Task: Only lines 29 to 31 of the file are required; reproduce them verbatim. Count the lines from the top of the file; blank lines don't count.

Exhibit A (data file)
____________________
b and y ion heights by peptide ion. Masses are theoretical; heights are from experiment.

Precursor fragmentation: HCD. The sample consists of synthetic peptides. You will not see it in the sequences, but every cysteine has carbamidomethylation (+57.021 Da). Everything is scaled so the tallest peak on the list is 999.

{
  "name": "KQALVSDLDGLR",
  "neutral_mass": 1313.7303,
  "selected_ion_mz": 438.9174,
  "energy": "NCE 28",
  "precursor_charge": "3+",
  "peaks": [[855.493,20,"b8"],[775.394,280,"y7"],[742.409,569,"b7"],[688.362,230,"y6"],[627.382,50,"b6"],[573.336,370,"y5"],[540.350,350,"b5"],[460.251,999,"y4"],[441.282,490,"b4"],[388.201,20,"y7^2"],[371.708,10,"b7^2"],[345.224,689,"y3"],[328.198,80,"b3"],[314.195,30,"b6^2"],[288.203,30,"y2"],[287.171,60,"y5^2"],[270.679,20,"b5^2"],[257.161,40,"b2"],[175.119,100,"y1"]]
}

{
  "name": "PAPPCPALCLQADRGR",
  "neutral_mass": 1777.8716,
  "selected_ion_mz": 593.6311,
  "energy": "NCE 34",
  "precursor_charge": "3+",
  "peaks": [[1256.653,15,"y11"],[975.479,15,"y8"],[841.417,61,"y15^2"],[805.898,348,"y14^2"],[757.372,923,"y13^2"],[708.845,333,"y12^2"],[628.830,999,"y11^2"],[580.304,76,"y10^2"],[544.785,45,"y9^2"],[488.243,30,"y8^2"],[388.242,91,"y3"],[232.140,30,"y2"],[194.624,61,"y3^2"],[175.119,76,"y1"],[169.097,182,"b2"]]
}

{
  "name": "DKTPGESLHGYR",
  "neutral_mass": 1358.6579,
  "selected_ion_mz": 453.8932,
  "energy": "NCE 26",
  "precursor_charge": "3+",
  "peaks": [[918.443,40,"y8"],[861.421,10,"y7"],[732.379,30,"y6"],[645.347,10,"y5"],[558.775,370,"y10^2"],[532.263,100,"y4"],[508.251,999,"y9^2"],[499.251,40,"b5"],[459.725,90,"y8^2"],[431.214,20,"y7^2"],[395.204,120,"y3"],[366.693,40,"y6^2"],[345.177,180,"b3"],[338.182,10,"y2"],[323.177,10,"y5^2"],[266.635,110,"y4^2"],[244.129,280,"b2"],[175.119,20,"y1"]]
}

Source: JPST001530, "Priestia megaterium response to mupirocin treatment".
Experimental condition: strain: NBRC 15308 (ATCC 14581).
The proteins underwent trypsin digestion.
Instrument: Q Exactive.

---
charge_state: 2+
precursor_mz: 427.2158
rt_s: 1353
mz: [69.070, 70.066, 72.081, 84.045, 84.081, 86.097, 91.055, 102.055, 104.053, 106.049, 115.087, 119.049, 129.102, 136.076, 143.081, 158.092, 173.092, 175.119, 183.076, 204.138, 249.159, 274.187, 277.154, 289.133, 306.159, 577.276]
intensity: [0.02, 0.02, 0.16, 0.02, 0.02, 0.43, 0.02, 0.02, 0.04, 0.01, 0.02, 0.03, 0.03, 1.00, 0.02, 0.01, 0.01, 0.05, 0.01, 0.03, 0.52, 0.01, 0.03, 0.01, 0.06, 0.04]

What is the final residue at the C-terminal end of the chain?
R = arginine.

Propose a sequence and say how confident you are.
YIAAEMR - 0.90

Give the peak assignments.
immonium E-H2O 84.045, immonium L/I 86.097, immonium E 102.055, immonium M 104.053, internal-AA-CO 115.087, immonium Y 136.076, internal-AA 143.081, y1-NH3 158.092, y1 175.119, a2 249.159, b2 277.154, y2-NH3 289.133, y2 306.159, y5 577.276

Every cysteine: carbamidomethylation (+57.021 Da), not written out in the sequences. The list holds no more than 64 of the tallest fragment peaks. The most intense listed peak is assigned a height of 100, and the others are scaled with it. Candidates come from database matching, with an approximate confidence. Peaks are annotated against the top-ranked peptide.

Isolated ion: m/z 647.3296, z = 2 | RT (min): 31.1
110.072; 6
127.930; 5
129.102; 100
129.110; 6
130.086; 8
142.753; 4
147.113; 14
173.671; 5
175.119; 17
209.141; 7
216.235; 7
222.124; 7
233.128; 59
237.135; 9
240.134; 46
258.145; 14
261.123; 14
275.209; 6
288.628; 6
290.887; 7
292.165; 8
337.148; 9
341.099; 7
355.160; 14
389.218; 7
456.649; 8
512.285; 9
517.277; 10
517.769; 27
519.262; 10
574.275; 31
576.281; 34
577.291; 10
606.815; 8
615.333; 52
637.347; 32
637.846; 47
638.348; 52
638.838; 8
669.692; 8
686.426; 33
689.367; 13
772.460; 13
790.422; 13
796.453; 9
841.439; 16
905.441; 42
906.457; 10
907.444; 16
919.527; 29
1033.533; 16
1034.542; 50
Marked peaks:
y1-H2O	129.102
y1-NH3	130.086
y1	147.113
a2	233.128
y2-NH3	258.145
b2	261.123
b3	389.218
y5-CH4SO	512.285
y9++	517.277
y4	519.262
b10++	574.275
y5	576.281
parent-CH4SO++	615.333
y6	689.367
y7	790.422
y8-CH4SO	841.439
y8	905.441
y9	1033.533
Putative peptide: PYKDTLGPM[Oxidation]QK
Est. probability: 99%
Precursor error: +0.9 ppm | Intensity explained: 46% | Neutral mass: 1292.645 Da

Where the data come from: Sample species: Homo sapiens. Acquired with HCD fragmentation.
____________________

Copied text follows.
The proteins underwent trypsin digestion.
Instrument: Q Exactive.

---